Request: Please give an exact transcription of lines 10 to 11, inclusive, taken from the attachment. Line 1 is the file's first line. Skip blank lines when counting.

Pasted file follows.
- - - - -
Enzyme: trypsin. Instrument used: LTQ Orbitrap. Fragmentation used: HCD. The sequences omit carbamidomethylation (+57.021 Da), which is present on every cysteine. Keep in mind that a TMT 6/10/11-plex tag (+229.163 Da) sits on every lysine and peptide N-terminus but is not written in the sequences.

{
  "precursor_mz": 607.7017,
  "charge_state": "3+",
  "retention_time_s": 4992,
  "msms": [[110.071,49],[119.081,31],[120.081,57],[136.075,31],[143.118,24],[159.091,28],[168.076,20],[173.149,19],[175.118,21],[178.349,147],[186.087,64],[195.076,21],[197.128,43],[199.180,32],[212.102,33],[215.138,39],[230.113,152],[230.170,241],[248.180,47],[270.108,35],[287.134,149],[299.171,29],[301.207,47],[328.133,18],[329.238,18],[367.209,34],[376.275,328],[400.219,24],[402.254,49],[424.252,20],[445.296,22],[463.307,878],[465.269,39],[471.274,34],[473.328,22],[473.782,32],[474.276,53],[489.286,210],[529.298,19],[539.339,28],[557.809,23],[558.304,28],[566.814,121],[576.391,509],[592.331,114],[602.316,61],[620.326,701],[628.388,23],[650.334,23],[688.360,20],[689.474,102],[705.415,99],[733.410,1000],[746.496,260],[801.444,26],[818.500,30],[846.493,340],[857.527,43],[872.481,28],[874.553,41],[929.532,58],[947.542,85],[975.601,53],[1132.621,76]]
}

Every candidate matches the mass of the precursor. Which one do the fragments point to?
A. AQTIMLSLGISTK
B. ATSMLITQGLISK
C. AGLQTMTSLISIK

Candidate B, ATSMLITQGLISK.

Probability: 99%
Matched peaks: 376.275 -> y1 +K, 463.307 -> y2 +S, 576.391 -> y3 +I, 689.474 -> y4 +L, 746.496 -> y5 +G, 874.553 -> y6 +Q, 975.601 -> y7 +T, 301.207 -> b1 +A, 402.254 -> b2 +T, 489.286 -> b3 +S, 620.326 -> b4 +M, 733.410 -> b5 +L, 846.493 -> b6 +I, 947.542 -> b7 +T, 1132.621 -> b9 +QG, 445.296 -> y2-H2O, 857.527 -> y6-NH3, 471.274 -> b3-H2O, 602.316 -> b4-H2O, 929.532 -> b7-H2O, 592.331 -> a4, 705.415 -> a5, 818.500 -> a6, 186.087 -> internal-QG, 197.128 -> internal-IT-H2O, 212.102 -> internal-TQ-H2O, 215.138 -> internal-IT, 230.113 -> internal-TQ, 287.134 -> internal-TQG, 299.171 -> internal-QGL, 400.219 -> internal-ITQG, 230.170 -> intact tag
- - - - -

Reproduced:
B. ATSMLITQGLISK
C. AGLQTMTSLISIK